Though women's magazines may be giving cosmetics companies a free pass, there is evidence that the special status enjoyed by the industry is being challenged. On January 1, 2007, the California Safe Cosmetic Act of 2005 went into effect, forcing cosmetics companies to disclose when products contain any ingredient on governmental lists of harmful chemicals. This landmark legislation also authorizes the state to launch its own investigations into ingredient safety and requires manufacturers to supply their health effects data. Other states are following California's lead: In December, Minnesota became the first state to ban mercury from cosmetics, and similar legislation is currently in committee in Washington. 

Such developments put the Personal Care Products Council on the defensive. As a 2005 Breast Cancer Fund report revealed, the trade group spent $600,000 lobbying against the California bill's passage. Hoping to divert web surfers from the Campaign for Safe Cosmetics website (, the trade group even launched the similar-sounding to claim that California's cosmetics were already “the safest in the world.” The Council has also expanded its pr team, hosted “Fragrance Days” on Capitol Hill to ply legislators with Armani and Dior perfumes, and last November jettisoned its old name, the Cosmetic Toiletry and Fragrance Association. With the name change came a new slogan (“Committed to safety, quality, and innovation”) and a new neutral-sounding website geared to consumers ( that touts the safety of cosmetics—even as the lengthy disclaimer disavows any claim to the completeness or accuracy of the site's assertions. Safety comes first in the Council's new catchphrase, but the group's resistance to all nonvoluntary regulation makes it hard to believe it has nothing to hide. 

Ironically, the charitable cause of choice for the major cosmetics companies, from Avon to Mary Kay to Revlon, just happens to be breast cancer—the now-famed pink-ribbon campaign was first popularized by an Estée Lauder insert in Self magazine. It's a state of affairs that leads to some mighty mixed messages. For almost two decades, the Personal Care Products Council has sponsored the American Cancer Society's Look Good…Feel Better campaign, which offers free cosmetics kits and beauty workshops to patients who've undergone chemotherapy and radiation. This program has inspired many a feel-good story in mags like Women's Wear Daily and takes an empowering mantra as its tagline: “For women in cancer treatment. And in charge of their lives.” But being in charge of our lives should also mean being able to make informed decisions about the products we buy. While many women surely appreciate the program, they might also “feel better” knowing that their free makeup bag doesn't contain ingredients known to be carcinogenic—and knowing that the American Cancer Society's near-silence on environmental causes of cancer doesn't have anything to do with the financial support it receives from cosmetics companies and chemical corporations.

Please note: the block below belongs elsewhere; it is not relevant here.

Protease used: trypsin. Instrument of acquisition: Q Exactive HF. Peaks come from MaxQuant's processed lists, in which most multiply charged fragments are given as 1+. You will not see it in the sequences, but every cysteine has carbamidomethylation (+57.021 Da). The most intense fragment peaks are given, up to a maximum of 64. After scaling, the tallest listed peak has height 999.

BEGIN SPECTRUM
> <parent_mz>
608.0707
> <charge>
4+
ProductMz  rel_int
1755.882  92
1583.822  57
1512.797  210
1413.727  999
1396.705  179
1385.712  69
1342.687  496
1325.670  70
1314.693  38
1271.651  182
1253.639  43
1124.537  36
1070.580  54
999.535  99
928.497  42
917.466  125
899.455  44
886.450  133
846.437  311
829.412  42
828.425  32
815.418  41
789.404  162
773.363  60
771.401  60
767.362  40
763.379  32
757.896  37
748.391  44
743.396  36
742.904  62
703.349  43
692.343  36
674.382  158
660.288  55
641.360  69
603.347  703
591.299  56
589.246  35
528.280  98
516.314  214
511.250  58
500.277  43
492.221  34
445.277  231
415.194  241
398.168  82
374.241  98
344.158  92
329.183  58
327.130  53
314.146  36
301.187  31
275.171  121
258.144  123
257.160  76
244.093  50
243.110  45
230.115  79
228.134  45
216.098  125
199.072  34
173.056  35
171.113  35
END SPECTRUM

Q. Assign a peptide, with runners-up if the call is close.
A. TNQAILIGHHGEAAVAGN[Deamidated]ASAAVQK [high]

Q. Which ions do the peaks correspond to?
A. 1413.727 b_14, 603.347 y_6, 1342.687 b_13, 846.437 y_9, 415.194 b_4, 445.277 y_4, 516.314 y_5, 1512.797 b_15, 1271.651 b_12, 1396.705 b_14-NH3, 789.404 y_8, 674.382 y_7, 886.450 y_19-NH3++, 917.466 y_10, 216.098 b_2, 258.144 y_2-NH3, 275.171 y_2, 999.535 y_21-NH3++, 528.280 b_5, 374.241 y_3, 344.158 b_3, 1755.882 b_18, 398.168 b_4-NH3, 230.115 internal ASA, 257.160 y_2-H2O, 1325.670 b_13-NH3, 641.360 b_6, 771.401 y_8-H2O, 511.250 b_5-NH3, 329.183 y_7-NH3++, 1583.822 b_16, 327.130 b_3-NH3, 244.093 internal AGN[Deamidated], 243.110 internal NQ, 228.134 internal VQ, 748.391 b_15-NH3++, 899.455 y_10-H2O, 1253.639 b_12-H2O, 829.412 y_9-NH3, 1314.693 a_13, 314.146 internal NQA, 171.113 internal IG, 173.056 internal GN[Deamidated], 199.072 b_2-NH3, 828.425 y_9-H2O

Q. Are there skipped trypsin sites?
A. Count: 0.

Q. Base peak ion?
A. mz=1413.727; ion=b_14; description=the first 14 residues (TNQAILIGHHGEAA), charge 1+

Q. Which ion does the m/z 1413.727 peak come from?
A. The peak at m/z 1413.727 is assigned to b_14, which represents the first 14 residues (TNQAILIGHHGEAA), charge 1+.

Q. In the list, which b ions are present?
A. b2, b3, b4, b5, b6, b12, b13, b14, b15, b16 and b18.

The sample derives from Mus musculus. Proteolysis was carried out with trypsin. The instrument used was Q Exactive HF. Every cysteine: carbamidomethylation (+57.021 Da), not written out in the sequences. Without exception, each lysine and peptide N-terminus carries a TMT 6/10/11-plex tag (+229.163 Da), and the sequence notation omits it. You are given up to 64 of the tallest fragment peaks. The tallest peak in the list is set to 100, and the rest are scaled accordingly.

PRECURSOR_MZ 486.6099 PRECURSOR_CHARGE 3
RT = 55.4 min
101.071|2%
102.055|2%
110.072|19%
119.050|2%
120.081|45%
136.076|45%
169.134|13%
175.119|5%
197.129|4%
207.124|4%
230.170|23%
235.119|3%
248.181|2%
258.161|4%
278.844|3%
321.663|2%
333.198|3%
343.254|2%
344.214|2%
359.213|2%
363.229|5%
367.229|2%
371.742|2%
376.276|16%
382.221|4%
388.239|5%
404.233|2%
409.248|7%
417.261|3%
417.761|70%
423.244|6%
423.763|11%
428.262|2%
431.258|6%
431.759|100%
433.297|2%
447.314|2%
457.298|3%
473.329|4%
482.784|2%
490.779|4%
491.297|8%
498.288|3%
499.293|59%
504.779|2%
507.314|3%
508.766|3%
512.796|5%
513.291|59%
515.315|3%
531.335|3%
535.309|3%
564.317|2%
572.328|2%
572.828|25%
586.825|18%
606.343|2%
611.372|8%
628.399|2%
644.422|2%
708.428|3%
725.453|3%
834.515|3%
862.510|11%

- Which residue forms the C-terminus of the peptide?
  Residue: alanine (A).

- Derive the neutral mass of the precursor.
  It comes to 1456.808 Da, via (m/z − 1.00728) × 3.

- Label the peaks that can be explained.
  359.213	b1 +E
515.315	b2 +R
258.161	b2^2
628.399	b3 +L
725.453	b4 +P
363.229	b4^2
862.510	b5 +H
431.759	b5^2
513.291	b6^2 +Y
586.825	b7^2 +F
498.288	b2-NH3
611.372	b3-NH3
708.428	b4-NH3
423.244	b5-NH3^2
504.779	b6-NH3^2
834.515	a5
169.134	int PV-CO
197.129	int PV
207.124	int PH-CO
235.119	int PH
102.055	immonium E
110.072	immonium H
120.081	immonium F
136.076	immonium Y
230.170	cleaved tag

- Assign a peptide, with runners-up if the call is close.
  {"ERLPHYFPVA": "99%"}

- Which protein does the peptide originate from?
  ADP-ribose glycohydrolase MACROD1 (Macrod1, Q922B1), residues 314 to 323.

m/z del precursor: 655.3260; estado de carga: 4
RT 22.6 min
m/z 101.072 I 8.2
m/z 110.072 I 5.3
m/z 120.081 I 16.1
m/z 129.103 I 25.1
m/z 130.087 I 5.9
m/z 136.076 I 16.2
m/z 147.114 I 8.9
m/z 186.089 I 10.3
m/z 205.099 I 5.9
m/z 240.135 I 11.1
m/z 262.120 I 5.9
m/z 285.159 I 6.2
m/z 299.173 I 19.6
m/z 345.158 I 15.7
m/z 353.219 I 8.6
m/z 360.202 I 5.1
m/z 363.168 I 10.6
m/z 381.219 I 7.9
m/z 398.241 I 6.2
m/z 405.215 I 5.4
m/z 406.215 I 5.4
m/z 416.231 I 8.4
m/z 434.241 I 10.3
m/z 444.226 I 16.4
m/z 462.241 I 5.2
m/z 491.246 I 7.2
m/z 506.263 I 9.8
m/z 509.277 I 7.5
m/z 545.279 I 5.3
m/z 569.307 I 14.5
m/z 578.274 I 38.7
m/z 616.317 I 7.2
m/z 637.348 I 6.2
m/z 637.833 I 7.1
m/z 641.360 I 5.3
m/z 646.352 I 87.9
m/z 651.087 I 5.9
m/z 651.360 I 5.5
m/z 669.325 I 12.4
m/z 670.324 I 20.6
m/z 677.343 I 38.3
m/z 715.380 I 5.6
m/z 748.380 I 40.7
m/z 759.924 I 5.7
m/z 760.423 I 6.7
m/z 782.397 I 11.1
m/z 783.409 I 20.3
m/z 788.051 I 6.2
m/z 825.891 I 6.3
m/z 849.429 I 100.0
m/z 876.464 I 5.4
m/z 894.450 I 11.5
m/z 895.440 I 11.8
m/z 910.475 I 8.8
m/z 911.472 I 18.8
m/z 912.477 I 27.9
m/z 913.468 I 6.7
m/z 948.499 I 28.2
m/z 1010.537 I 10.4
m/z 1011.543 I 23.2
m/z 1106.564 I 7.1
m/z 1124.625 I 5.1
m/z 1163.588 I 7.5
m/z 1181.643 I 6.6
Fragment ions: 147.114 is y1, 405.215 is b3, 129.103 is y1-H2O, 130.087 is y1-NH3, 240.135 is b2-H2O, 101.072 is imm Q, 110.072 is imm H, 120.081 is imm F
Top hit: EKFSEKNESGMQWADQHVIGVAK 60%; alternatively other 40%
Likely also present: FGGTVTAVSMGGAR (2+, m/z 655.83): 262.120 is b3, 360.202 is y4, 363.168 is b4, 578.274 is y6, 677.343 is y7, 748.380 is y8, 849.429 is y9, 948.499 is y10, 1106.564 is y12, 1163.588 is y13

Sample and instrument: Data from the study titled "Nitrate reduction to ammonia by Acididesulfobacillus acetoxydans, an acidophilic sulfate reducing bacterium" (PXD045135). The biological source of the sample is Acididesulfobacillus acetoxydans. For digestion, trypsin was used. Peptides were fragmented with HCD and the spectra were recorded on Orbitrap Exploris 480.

The cosmetics industry may be trying its best to avoid transparency, but concerned women now have more tools to help them slice through the spin. Thanks to the Internet, it's easier than ever to find information on the polysyllables in tiny print on the backs of bottles and tubes. The Environmental Working Group's Skin Deep database compares the ingredients in more than 30,000 products against 50 toxicity and regulatory databases, and even Wikipedia offers links to peer-reviewed studies on ingredient safety. Watchdog groups like the Organic Consumers Association out products that are natural in name only, and grassroots organizations like Teens for Safe Cosmetics are lobbying legislators for tougher laws. And there are heartening moves from within the industry as well. Six hundred companies have signed the Campaign for Safe Cosmetics compact, pledging to remove toxic chemicals from their products, and in May the consumer-advocacy nonprofit Natural Products Association announced that a new seal will soon start appearing on products that are made from at least 95 percent natural ingredients and that are free from ingredients suspected of carrying human health risks. Such developments offer hope that the cosmetics industry can one day be forced to recognize that women's health merits more than just lip service. 

This article was published in Loud Issue #41 | Fall 2008
by Jacqueline Houton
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31 Comments Have Been Posted

Thank you. I had absolutley

Thank you. I had absolutley no idea that there could be so many crappy things in my makeup. I think it's time to chuck some chemical laden crap out the window.

Not just cosmetics